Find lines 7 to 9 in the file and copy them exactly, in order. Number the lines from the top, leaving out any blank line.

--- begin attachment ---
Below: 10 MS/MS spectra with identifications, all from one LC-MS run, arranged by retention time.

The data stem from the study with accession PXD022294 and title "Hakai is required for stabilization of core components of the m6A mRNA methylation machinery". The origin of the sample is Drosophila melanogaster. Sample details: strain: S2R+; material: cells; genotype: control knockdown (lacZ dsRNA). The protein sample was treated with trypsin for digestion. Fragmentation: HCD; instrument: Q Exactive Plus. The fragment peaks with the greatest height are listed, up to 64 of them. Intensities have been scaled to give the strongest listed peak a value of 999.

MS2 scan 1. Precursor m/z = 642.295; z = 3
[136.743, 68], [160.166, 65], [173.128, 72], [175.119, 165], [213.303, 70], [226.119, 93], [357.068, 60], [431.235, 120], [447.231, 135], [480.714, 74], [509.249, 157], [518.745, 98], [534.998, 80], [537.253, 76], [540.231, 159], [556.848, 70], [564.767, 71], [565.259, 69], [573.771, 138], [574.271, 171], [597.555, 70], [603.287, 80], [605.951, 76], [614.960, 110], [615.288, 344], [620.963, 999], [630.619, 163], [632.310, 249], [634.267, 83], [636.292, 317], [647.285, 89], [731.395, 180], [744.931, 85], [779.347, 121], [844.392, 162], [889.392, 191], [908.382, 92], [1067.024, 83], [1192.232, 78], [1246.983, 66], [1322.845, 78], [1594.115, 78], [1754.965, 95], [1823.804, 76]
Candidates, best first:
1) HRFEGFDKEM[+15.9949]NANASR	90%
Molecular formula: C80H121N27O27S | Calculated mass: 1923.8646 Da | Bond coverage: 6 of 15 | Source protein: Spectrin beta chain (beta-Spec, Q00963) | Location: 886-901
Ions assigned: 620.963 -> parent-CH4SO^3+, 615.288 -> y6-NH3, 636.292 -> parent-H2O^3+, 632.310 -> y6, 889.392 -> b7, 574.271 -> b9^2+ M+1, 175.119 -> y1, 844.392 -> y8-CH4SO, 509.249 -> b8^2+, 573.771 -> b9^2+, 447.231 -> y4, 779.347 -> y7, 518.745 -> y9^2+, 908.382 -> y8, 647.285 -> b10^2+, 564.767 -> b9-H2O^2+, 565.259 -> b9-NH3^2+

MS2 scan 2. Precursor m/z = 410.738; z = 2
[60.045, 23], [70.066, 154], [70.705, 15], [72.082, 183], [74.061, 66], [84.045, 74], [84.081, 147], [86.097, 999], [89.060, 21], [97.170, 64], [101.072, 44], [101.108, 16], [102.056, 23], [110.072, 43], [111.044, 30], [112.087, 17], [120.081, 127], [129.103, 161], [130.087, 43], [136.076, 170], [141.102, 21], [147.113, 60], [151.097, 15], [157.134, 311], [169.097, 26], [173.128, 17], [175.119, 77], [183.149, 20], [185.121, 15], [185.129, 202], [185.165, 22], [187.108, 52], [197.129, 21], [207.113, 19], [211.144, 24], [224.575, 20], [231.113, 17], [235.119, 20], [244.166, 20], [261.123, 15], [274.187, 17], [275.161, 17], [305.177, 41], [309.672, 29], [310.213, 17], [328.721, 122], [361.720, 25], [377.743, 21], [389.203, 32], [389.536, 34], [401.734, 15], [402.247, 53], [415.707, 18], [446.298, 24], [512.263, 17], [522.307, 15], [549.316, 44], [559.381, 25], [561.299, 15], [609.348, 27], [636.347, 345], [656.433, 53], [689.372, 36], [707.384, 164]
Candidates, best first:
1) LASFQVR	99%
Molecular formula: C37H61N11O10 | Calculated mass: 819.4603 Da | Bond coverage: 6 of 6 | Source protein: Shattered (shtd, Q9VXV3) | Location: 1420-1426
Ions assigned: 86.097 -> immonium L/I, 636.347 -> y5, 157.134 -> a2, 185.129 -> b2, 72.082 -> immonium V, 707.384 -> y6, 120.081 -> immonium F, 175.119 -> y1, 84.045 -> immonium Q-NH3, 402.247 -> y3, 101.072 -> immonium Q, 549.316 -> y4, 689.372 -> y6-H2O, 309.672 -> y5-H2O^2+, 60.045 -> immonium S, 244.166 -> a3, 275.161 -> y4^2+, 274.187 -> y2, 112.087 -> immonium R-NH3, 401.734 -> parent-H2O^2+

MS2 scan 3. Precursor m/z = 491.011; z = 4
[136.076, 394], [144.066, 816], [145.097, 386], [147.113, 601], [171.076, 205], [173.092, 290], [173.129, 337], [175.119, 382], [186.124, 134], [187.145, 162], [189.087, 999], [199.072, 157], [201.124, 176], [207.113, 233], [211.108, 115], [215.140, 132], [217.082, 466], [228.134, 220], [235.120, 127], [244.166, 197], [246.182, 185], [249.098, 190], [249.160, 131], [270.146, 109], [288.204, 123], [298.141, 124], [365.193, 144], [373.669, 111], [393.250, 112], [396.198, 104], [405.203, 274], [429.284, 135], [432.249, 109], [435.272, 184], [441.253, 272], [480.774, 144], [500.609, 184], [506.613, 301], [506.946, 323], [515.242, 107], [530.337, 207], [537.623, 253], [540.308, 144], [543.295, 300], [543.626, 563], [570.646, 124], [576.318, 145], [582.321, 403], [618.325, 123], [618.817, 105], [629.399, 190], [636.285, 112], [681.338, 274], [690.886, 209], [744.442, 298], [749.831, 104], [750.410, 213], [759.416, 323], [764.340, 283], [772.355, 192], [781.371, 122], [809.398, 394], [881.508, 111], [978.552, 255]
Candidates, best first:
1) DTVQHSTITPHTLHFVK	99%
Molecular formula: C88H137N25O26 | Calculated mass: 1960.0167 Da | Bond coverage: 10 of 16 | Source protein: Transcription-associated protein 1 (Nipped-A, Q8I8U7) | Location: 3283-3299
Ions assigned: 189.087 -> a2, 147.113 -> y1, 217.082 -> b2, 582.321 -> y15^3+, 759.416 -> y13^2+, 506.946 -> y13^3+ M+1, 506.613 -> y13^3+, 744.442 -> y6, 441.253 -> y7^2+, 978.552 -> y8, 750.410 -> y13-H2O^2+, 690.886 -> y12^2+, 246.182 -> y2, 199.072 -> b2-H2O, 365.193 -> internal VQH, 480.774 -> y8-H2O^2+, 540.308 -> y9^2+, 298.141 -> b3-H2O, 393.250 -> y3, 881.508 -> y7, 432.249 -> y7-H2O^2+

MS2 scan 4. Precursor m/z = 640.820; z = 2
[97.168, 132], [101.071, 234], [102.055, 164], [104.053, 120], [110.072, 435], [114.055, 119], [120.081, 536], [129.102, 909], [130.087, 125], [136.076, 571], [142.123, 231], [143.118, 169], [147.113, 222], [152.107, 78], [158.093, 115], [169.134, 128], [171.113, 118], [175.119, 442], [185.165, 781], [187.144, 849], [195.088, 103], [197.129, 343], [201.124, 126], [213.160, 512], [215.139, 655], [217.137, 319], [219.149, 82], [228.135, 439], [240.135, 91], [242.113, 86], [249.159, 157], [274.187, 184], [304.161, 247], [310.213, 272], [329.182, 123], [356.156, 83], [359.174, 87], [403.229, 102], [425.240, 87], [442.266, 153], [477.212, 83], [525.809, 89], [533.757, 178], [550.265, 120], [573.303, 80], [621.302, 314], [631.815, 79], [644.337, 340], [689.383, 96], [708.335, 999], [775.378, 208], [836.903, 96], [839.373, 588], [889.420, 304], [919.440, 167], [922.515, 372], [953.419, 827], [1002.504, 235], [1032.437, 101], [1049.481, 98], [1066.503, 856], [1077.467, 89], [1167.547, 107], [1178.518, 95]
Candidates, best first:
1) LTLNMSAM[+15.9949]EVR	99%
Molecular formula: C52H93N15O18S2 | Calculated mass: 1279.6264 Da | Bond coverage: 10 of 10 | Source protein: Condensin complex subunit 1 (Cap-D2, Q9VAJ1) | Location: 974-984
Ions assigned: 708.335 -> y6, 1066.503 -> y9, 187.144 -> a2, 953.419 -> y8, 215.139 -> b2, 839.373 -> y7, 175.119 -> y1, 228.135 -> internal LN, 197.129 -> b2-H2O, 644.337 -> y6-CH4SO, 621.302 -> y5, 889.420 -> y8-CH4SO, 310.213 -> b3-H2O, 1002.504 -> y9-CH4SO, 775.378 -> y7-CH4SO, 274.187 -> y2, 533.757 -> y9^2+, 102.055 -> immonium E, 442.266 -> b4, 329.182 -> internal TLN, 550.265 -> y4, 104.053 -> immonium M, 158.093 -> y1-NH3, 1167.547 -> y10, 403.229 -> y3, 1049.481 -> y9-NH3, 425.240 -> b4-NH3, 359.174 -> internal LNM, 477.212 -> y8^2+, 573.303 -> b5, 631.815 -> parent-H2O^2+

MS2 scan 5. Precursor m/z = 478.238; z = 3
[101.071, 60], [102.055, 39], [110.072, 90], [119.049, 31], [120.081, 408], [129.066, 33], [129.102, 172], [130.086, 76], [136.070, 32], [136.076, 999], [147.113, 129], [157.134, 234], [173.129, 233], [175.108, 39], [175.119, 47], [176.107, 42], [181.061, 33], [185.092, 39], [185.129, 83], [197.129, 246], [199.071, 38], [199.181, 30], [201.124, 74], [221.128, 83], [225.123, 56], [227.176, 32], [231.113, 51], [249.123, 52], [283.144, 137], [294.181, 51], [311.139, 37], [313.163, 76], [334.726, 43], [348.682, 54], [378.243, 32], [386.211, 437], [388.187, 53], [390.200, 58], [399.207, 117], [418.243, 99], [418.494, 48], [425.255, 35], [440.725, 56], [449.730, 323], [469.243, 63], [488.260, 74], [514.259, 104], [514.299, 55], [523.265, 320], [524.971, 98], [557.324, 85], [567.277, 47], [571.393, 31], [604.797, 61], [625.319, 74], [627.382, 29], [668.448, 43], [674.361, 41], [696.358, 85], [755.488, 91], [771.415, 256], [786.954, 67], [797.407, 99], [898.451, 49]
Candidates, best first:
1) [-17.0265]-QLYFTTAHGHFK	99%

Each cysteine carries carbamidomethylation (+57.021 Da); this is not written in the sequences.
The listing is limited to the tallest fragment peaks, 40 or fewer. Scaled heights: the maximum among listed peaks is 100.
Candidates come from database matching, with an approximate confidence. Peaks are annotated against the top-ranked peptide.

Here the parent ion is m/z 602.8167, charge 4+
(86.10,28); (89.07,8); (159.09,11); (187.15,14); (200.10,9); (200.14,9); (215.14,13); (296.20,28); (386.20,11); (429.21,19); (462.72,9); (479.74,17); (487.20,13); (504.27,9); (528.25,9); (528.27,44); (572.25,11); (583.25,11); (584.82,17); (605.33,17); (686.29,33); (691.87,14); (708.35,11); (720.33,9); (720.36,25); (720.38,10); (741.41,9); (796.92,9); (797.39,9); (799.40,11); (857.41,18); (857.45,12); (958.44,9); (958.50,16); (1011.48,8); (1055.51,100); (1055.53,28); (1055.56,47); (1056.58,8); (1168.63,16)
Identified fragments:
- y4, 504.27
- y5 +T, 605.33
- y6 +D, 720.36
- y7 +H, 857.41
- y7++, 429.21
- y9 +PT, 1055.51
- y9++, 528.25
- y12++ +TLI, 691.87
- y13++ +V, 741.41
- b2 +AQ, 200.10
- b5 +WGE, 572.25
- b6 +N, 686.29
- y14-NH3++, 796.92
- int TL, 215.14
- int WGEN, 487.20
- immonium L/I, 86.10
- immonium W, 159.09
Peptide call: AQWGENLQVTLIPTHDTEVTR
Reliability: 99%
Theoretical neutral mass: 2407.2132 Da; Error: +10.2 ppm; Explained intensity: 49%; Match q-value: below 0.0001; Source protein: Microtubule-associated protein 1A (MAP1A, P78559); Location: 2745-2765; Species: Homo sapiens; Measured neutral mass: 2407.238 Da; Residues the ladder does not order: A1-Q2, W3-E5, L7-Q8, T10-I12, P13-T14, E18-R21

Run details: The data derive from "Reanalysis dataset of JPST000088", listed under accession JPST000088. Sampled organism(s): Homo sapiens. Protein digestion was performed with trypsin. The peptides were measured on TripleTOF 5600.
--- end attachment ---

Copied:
Molecular formula: C80H121N27O27S | Calculated mass: 1923.8646 Da | Bond coverage: 6 of 15 | Source protein: Spectrin beta chain (beta-Spec, Q00963) | Location: 886-901
Ions assigned: 620.963 -> parent-CH4SO^3+, 615.288 -> y6-NH3, 636.292 -> parent-H2O^3+, 632.310 -> y6, 889.392 -> b7, 574.271 -> b9^2+ M+1, 175.119 -> y1, 844.392 -> y8-CH4SO, 509.249 -> b8^2+, 573.771 -> b9^2+, 447.231 -> y4, 779.347 -> y7, 518.745 -> y9^2+, 908.382 -> y8, 647.285 -> b10^2+, 564.767 -> b9-H2O^2+, 565.259 -> b9-NH3^2+

MS2 scan 2. Precursor m/z = 410.738; z = 2